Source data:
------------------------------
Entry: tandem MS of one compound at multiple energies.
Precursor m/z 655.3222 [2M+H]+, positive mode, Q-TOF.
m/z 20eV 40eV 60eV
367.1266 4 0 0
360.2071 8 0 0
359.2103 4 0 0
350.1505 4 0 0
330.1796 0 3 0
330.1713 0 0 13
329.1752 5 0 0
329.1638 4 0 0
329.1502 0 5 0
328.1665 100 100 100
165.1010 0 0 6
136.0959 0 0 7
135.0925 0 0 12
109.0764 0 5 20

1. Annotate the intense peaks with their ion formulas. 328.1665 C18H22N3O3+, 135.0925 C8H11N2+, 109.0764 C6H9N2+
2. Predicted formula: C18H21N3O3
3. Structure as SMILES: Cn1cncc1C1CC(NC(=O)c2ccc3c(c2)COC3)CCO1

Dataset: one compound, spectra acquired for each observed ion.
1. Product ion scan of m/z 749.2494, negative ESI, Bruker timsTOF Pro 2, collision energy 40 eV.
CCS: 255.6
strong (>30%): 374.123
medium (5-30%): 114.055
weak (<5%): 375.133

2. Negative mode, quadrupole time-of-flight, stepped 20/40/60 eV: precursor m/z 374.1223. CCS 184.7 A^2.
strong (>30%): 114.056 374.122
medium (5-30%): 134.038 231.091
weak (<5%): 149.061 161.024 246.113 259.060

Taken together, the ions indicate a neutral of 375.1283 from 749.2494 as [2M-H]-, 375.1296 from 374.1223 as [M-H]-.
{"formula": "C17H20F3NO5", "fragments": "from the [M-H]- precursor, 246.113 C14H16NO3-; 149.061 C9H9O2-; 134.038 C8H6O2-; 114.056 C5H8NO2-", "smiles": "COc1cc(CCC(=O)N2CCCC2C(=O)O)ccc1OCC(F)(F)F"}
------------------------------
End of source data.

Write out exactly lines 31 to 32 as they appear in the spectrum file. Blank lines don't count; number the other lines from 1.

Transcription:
Taken together, the ions indicate a neutral of 375.1283 from 749.2494 as [2M-H]-, 375.1296 from 374.1223 as [M-H]-.
{"formula": "C17H20F3NO5", "fragments": "from the [M-H]- precursor, 246.113 C14H16NO3-; 149.061 C9H9O2-; 134.038 C8H6O2-; 114.056 C5H8NO2-", "smiles": "COc1cc(CCC(=O)N2CCCC2C(=O)O)ccc1OCC(F)(F)F"}